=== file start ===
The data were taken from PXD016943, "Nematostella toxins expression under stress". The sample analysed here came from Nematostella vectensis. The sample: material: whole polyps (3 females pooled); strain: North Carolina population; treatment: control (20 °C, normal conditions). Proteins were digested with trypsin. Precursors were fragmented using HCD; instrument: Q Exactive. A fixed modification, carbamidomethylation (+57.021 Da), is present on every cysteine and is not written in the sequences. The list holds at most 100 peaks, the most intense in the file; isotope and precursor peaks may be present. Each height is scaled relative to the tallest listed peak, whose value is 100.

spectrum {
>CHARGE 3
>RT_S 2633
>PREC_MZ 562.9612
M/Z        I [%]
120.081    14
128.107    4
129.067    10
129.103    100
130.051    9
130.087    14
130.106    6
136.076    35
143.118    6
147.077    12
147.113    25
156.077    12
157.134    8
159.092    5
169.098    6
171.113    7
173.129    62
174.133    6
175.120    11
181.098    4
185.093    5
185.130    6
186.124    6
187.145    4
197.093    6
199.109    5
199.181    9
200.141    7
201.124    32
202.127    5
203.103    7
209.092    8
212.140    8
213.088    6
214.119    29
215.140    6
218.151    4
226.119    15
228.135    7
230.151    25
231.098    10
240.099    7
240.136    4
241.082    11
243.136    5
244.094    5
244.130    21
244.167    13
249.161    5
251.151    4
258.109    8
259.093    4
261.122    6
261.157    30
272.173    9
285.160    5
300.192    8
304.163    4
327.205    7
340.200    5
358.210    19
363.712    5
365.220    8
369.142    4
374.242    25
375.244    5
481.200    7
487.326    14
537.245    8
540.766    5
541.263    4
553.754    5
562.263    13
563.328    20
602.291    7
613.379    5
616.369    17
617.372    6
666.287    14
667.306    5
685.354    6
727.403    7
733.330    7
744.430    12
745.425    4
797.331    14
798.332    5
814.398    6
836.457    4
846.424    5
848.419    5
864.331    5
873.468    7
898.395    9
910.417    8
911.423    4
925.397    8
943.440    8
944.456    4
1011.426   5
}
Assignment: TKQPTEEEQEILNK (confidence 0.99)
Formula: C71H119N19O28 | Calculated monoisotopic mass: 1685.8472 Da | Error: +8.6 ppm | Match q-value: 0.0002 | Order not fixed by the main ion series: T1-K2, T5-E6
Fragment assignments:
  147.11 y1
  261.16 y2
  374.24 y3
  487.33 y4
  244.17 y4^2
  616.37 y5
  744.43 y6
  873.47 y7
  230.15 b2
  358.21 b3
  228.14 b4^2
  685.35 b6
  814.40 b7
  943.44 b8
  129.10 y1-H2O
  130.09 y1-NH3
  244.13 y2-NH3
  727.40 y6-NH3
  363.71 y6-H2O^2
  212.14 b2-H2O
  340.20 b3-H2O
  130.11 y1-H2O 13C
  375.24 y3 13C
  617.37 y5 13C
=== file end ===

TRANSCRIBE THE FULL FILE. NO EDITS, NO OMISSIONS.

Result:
The data were taken from PXD016943, "Nematostella toxins expression under stress". The sample analysed here came from Nematostella vectensis. The sample: material: whole polyps (3 females pooled); strain: North Carolina population; treatment: control (20 °C, normal conditions). Proteins were digested with trypsin. Precursors were fragmented using HCD; instrument: Q Exactive. A fixed modification, carbamidomethylation (+57.021 Da), is present on every cysteine and is not written in the sequences. The list holds at most 100 peaks, the most intense in the file; isotope and precursor peaks may be present. Each height is scaled relative to the tallest listed peak, whose value is 100.

spectrum {
>CHARGE 3
>RT_S 2633
>PREC_MZ 562.9612
M/Z        I [%]
120.081    14
128.107    4
129.067    10
129.103    100
130.051    9
130.087    14
130.106    6
136.076    35
143.118    6
147.077    12
147.113    25
156.077    12
157.134    8
159.092    5
169.098    6
171.113    7
173.129    62
174.133    6
175.120    11
181.098    4
185.093    5
185.130    6
186.124    6
187.145    4
197.093    6
199.109    5
199.181    9
200.141    7
201.124    32
202.127    5
203.103    7
209.092    8
212.140    8
213.088    6
214.119    29
215.140    6
218.151    4
226.119    15
228.135    7
230.151    25
231.098    10
240.099    7
240.136    4
241.082    11
243.136    5
244.094    5
244.130    21
244.167    13
249.161    5
251.151    4
258.109    8
259.093    4
261.122    6
261.157    30
272.173    9
285.160    5
300.192    8
304.163    4
327.205    7
340.200    5
358.210    19
363.712    5
365.220    8
369.142    4
374.242    25
375.244    5
481.200    7
487.326    14
537.245    8
540.766    5
541.263    4
553.754    5
562.263    13
563.328    20
602.291    7
613.379    5
616.369    17
617.372    6
666.287    14
667.306    5
685.354    6
727.403    7
733.330    7
744.430    12
745.425    4
797.331    14
798.332    5
814.398    6
836.457    4
846.424    5
848.419    5
864.331    5
873.468    7
898.395    9
910.417    8
911.423    4
925.397    8
943.440    8
944.456    4
1011.426   5
}
Assignment: TKQPTEEEQEILNK (confidence 0.99)
Formula: C71H119N19O28 | Calculated monoisotopic mass: 1685.8472 Da | Error: +8.6 ppm | Match q-value: 0.0002 | Order not fixed by the main ion series: T1-K2, T5-E6
Fragment assignments:
  147.11 y1
  261.16 y2
  374.24 y3
  487.33 y4
  244.17 y4^2
  616.37 y5
  744.43 y6
  873.47 y7
  230.15 b2
  358.21 b3
  228.14 b4^2
  685.35 b6
  814.40 b7
  943.44 b8
  129.10 y1-H2O
  130.09 y1-NH3
  244.13 y2-NH3
  727.40 y6-NH3
  363.71 y6-H2O^2
  212.14 b2-H2O
  340.20 b3-H2O
  130.11 y1-H2O 13C
  375.24 y3 13C
  617.37 y5 13C